“Yes, sir, I’ve heard a good deal about him — of course it is not official; but hearsay must guide us at first. You know my man Davenport — private secretary, confidential man of business, and general factotum. He is devoted to me, and has my full confidence. I asked him to stay on board the WEST AFRICAN and have a good look round, and find out what he could about Mr. Caswall. Naturally, he was struck with the aboriginal savage. He found one of the ship’s stewards, who had been on the regular voyages to South Africa. He knew Oolanga and had made a study of him. He is a man who gets on well with niggers, and they open their hearts to him. It seems that this Oolanga is quite a great person in the nigger world of the African West Coast. He has the two things which men of his own colour respect: he can make them afraid, and he is lavish with money. I don’t know whose money — but that does not matter. They are always ready to trumpet his greatness. Evil greatness it is — but neither does that matter. Briefly, this is his history. He was originally a witch-finder — about as low an occupation as exists amongst aboriginal savages. Then he got up in the world and became an Obi-man, which gives an opportunity to wealth VIA blackmail. Finally, he reached the highest honour in hellish service. He became a user of Voodoo, which seems to be a service of the utmost baseness and cruelty. I was told some of his deeds of cruelty, which are simply sickening. They made me long for an opportunity of helping to drive him back to hell. You might think to look at him that you could measure in some way the extent of his vileness; but it would be a vain hope. Monsters such as he is belong to an earlier and more rudimentary stage of barbarism. He is in his way a clever fellow — for a nigger; but is none the less dangerous or the less hateful for that. The men in the ship told me that he was a collector: some of them had seen his collections. Such collections! All that was potent for evil in bird or beast, or even in fish. Beaks that could break and rend and tear — all the birds represented were of a predatory kind. Even the fishes are those which are born to destroy, to wound, to torture. The collection, I assure you, was an object lesson in human malignity. This being has enough evil in his face to frighten even a strong man. It is little wonder that the sight of it put that poor girl into a dead faint!”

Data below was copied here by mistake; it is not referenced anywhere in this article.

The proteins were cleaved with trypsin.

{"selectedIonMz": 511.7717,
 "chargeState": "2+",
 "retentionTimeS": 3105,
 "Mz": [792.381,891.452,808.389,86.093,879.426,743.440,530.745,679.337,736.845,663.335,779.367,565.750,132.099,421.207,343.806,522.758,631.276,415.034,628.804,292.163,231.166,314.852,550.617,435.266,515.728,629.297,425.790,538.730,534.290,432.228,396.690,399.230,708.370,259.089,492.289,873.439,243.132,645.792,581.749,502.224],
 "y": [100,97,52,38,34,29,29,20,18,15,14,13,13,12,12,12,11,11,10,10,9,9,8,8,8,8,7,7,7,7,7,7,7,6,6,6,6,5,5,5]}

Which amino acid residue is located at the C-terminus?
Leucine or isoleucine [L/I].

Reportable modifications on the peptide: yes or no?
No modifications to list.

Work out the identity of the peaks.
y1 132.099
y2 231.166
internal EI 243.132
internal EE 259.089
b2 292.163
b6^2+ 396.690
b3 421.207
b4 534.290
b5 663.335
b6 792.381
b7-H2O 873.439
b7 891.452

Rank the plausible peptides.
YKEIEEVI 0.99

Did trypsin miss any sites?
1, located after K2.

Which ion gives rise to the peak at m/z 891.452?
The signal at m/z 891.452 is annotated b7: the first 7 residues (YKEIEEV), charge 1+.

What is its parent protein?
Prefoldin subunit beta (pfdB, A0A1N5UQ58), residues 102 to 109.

Nothing more could be done at the moment, so they separated.